You don't need to overdo it on the staples, maybe just one every 3 or 4 inches until you've made your way around the entire board. 

Once the board is completely covered, all that's left is to lay the board on top of the back side of the frame, and nail each corner [and a couple additional nails depending on the size of your board- for mine I used 8 nails total]

And there you have it, a beautiful, functional backboard that's customized to your exact design aesthetic! This took me only 30 minutes, and has already made such a difference in my office.



Fabric Hunting on a budget: $9.99 or less.

I recently purchased my first sewing machine [we had one as a kid, but sewing machines have really come a long way!] and my first upholstery stapler [my now preferred weapon of choice].  I'm on the hunt for fabrics to start some new projects.  My favorite stomping grounds are Forsyth Fabrics and Lewis & Sheron Fabrics, both of which are located in the Westside of Atlanta, a neighborhood jam packed with everything a designer needs.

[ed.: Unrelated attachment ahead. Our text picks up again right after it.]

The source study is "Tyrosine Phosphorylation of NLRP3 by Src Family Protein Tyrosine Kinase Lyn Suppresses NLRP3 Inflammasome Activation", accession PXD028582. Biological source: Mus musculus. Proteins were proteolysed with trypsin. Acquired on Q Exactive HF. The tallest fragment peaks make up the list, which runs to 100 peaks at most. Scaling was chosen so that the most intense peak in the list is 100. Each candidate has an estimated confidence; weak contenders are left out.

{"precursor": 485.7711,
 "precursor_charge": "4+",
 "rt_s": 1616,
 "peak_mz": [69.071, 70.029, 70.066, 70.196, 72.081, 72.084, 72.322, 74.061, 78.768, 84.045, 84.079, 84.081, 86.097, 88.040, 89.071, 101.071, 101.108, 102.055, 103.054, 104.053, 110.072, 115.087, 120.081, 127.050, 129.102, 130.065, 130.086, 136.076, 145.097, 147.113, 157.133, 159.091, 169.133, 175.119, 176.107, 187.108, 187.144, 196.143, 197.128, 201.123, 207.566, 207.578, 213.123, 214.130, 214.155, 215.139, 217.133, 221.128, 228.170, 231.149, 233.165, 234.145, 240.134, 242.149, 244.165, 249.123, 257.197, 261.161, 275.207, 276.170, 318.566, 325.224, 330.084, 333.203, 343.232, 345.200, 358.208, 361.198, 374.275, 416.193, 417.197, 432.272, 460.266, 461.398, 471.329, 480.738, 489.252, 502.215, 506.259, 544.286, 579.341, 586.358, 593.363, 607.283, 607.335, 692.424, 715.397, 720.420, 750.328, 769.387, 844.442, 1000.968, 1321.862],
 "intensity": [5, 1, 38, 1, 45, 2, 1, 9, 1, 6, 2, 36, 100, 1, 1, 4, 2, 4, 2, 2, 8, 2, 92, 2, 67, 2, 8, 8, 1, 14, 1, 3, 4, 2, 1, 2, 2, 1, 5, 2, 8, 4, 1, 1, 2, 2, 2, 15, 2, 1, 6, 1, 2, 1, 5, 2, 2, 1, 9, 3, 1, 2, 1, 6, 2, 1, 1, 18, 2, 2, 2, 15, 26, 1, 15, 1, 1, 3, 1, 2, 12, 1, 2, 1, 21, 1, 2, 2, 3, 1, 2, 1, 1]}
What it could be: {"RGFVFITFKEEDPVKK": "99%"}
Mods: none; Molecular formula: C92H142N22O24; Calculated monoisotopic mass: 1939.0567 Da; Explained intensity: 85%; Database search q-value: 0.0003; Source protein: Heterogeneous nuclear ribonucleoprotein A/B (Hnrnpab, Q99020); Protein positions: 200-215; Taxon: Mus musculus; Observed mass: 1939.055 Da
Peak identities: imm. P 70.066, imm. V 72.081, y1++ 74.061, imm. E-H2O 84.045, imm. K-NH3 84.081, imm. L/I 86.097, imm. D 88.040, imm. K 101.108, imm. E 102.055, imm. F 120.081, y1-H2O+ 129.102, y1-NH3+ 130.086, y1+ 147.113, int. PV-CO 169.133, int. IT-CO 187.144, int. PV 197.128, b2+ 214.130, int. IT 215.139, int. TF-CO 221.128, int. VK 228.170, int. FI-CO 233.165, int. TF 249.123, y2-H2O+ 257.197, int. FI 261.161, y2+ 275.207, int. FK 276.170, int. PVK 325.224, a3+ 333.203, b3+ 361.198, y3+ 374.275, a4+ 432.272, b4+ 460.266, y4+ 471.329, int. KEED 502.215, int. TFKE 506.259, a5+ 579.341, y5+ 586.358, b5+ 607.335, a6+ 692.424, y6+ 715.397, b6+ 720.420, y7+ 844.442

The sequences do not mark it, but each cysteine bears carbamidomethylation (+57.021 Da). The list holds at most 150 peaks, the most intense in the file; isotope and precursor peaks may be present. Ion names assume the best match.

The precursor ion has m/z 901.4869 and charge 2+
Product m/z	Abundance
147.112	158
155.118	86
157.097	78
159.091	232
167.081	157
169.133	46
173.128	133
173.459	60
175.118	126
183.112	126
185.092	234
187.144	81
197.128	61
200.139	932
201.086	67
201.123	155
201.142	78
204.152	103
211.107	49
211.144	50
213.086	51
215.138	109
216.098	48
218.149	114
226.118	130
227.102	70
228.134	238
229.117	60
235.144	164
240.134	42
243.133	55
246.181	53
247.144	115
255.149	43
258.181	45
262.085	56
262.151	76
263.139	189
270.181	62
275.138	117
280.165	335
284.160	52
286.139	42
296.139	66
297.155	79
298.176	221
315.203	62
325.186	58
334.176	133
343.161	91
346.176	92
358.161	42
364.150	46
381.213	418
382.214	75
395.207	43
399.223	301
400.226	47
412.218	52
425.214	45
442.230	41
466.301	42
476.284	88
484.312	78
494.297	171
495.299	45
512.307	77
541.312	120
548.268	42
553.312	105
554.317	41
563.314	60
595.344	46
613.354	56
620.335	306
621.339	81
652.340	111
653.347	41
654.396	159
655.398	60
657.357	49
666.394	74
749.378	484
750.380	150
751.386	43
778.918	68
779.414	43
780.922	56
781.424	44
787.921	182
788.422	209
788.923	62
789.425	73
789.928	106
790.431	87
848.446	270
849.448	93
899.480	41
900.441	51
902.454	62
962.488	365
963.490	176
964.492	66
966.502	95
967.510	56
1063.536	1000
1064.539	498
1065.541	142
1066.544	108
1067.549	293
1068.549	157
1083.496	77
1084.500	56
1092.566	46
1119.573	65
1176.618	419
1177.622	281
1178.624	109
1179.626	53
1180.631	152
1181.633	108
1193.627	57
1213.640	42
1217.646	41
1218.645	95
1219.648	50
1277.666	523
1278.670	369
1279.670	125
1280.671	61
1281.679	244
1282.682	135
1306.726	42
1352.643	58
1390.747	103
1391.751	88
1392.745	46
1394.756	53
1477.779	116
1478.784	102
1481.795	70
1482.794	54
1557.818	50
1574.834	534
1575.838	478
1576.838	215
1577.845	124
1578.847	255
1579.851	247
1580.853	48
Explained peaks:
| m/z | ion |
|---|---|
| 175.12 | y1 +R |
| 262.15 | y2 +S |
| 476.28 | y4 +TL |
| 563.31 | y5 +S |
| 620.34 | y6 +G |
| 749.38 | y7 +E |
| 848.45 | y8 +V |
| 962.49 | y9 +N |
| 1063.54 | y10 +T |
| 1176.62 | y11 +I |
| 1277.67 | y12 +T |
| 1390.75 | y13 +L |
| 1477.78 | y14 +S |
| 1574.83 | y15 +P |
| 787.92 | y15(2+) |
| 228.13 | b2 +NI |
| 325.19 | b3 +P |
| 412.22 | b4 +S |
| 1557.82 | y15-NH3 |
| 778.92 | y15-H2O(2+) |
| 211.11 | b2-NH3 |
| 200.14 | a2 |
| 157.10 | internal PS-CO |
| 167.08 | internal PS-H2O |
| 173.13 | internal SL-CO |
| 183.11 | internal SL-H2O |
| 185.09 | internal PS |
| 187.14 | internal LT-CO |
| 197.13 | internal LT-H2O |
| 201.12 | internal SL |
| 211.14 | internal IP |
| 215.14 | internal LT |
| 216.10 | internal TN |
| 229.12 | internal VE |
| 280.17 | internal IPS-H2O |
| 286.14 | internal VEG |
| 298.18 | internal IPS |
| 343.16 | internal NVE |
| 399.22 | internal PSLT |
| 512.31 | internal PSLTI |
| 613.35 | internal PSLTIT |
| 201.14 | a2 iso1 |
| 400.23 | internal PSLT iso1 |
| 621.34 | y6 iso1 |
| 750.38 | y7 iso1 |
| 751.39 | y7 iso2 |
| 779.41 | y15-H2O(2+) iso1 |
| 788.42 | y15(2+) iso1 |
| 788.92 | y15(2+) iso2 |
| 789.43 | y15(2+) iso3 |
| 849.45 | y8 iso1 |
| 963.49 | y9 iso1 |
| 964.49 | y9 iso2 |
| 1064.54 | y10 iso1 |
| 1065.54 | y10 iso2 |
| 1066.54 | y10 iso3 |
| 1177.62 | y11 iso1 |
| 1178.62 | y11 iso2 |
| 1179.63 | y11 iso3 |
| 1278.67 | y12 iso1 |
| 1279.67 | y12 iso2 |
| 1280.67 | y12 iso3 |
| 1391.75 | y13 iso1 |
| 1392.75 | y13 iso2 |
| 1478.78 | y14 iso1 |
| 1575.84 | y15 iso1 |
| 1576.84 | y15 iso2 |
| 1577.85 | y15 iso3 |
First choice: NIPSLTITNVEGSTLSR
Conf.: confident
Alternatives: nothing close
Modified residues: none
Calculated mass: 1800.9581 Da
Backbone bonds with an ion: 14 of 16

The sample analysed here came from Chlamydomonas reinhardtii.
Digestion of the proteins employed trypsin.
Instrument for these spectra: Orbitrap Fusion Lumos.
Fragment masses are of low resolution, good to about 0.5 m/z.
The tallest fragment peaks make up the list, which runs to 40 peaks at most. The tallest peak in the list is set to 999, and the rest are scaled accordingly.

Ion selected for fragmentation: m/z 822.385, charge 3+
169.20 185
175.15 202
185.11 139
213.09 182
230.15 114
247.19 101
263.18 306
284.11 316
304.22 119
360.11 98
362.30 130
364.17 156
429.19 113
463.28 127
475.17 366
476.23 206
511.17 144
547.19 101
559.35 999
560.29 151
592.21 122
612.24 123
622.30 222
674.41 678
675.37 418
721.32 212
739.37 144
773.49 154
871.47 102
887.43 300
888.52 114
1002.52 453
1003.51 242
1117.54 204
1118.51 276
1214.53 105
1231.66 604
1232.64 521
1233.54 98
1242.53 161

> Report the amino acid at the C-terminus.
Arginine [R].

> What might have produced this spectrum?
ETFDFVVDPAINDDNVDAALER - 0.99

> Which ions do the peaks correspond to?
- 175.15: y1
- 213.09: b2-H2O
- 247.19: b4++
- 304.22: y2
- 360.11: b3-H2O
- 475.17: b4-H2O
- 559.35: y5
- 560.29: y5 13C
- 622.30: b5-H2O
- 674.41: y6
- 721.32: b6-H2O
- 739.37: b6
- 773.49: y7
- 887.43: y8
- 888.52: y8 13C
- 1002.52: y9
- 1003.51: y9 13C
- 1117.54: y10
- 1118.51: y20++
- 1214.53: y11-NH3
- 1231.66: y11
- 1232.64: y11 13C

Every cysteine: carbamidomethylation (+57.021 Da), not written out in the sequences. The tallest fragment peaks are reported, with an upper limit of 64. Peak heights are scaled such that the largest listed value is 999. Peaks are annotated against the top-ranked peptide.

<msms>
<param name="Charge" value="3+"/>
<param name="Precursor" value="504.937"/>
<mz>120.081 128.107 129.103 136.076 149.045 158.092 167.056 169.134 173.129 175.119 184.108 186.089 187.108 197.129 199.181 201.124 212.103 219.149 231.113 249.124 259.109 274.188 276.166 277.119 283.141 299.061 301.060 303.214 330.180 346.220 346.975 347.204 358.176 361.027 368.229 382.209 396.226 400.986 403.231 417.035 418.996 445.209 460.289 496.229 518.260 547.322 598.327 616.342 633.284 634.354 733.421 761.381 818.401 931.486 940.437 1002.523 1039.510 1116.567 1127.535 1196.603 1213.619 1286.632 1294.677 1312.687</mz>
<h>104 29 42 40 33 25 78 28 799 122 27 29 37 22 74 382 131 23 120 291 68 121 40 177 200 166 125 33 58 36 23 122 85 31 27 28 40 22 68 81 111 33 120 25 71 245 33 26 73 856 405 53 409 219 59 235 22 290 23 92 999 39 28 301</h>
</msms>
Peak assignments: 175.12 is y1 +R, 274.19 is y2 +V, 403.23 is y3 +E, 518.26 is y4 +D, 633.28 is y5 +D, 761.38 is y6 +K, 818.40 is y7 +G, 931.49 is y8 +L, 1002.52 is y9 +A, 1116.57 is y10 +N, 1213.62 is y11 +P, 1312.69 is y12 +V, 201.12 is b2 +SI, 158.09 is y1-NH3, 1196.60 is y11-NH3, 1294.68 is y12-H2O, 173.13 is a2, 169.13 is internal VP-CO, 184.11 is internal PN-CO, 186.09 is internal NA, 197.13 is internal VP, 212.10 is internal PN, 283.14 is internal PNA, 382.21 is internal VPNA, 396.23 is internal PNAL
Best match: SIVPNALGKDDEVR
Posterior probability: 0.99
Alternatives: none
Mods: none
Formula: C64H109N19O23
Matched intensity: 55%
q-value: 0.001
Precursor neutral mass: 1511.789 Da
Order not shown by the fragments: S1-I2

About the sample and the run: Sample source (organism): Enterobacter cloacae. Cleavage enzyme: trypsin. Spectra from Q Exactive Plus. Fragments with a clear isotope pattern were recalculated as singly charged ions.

Since I'm pretty green when it comes to sewing, I wanted to pick up some fabrics on the affordable side [so if I botch them up, I'm not throwing hundreds of dollars into the scrap pile].  This time I headed to Lewis & Sheron, and told myself I would only purchase fabrics under $10.  The projects I was shopping for were: a chair seat, bulletin board, and curtains. It's amazing how fabrics and colors can really inspire an entire room, even when on a budget! 

All four of these fabrics are $9.99/yard and coordinate so well together. Although I love using color, I'm starting to lean towards using more neutrals, and layering in interesting patterns is a great way to add interest to a neutral palette.  
I LOVE all things chevron [although too much can make me a little dizzy] and I decided to pick up a yard of the bright pink pattern, since I thought it would coordinate well with my new multi colored chevron headboard [pictures to come soon!]